DIY Food Preservation
You’ve been to the farmer’s market and brought home a trunk full of produce. Your neighbor has given you a sack of fresh tomatoes from his garden. Zucchini mysteriously appears on your doorstep one morning. You’re not sure what to do with all of this produce.
Have you thought about home preservation? Home preservation, in some form, has been around since the beginning of civilization. Preserving fresh produce at the peak of flavor and freshness also helps preserve its nutritional value without all of the additives and extra preservatives found in most commercially processed foods.
The most common methods of home food preservation are canning, freezing, and dehydration. What method you chose to use will depend on your preferences and what foods you want to preserve.
Canning disrupts the cycle of spoilage and decay that occurs naturally in food. This is done by heating the food within a home-canning jar with a two-piece vacuum seal lid. The food must be heated to the correct temperature and held there for a period of time in order to destroy harmful microorganisms while driving air from the jar. As the jar cools, the lid seals the jar, forming a vacuum to prevent microorganisms from entering the jar. There are two types of canning processes.
Boiling-water or water-bath canning is used for high acid foods such as fruits, juices, and tomatoes. The food is placed in a home-canning jar, capped with a two-piece lid, placed in a water-bath canner, and completely covered with water. The water is heated to 2l2 degrees for a specified amount of time. The jars are then removed from the canner and set to cool for 12 to 24 hours to complete the processing and insure the lids are properly sealed. This method destroys molds, yeasts, some bacteria, and inactivates enzymes. This method is never used for low acid foods.
Steam-pressure canning is used for low acid foods such as vegetables, meats, and seafood. These foods need to be heated to 240 degrees and held at that temperature for a specified amount of time. This will destroy the bacteria, their spores and toxins. The temperature exceeds the boiling point because steam is pressurized inside the canner, which destroys the bacteria spores.
Canning does require special equipment such as specially-made jars and lids, a water-bath canner or steam pressure canner. If processed properly, home-canned foods can be stored for up to a year in a cool, dry, dark place.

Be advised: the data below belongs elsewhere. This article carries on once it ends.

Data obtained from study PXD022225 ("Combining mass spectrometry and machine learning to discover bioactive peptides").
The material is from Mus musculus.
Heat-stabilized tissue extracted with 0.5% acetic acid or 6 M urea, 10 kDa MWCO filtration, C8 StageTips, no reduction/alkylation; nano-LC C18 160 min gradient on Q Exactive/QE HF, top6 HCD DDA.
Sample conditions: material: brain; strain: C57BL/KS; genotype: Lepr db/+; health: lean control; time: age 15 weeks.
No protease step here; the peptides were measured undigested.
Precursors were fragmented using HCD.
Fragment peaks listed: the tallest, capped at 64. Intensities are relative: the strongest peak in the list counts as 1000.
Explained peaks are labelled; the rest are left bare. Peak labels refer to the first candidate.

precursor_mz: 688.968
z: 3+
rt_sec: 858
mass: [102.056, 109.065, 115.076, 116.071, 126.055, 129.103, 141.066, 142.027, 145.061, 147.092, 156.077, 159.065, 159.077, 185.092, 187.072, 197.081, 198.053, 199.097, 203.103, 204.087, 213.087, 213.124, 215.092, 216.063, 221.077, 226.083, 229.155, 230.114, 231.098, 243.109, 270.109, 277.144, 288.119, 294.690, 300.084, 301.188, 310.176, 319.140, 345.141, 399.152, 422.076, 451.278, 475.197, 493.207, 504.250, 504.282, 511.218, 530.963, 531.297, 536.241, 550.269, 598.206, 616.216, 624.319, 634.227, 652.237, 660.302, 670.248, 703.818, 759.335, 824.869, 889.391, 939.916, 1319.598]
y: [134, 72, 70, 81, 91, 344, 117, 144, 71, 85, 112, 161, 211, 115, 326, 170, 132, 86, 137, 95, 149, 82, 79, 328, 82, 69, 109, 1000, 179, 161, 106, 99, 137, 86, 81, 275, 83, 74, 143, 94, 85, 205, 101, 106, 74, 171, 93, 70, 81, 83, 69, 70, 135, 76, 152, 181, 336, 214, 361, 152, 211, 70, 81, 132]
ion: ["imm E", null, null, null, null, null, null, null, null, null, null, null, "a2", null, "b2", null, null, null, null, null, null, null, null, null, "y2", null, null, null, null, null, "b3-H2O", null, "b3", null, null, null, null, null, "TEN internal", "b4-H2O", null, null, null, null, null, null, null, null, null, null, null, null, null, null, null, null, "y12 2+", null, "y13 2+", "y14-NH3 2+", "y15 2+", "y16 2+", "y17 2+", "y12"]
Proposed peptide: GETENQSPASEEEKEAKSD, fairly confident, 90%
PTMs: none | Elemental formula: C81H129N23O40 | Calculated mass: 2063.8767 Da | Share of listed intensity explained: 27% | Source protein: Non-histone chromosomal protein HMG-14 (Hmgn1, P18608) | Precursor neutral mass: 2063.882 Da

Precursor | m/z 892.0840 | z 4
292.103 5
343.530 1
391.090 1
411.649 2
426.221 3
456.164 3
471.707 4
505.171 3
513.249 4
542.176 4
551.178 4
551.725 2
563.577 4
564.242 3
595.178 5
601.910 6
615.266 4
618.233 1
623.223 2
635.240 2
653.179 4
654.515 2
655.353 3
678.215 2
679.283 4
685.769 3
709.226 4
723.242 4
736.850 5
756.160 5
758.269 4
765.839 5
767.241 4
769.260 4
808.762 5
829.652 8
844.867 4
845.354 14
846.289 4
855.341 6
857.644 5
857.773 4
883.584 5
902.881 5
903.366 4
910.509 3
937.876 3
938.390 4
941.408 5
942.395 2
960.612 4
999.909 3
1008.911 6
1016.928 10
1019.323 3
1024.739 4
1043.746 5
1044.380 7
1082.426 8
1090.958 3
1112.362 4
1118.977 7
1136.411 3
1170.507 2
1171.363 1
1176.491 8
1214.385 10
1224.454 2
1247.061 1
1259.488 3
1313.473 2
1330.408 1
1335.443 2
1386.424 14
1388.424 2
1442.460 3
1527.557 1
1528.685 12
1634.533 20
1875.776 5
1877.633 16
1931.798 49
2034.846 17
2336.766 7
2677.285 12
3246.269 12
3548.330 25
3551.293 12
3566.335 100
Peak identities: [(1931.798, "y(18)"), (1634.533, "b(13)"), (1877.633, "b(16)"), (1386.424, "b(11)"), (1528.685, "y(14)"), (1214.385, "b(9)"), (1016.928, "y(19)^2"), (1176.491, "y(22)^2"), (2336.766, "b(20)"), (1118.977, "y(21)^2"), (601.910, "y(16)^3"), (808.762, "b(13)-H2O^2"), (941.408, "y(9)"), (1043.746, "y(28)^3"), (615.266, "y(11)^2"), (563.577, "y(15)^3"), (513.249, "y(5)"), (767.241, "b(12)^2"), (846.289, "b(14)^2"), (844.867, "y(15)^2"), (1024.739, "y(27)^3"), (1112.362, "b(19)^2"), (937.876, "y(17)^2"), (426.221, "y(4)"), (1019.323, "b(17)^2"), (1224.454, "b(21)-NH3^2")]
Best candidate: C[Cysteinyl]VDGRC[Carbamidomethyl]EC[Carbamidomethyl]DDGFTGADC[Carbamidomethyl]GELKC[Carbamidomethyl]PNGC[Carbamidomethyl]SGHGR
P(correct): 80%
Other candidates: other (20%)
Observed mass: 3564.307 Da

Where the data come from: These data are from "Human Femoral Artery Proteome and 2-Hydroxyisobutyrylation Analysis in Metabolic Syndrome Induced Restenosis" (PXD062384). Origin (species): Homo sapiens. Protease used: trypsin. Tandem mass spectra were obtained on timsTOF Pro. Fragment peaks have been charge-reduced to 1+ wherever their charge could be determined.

Freezing is probably one of the simplest methods of preservation, and is more like fresh foods that canned or dehydrated foods. The principle behind freezing is that extreme cold retards the growth of microorganisms and slows enzyme activity and oxidation. It does not sterilize food. Vegetables, to preserve quality, must be blanched prior to freezing. Fruits may need to be pretreated to prevent browning. Very little special equipment is needed for freezing. Foods kept at zero degrees may keep anywhere from two months to a year, depending on the type of food.
Food dehydration is one of the oldest methods of food preservation. Dehydration removes 80% to 95% of the moisture which inactivates the growth of bacteria and other microorganisms. The dehydration of food is based on three principles:
- Heat – the temperature is high enough to force out moisture without cooking the food.
- Dry air – absorbs the released moisture
- Air circulation – carries the moisture away
Produce, when properly dried, weighs less and takes up less volume. As an example, 10 pounds of fresh apples will dry down to one to one-half pounds. Most fruits and vegetables will require pretreatment prior to drying; either blanching or dipping. Once dried, foods should be stored in a cool, dry, dark place. They can be safely stored six months to a year. Fruits and vegetables can be rehydrated for use in salads, side dishes, and other recipes.
No matter what method you use; canning, freezing, or drying; home preservation is one way you can enjoy the fresh foods of summer all year long.
1.) Ball Blue Book of Preserving; published by Jarden Home Brands/Jarden Corporation; c. 2006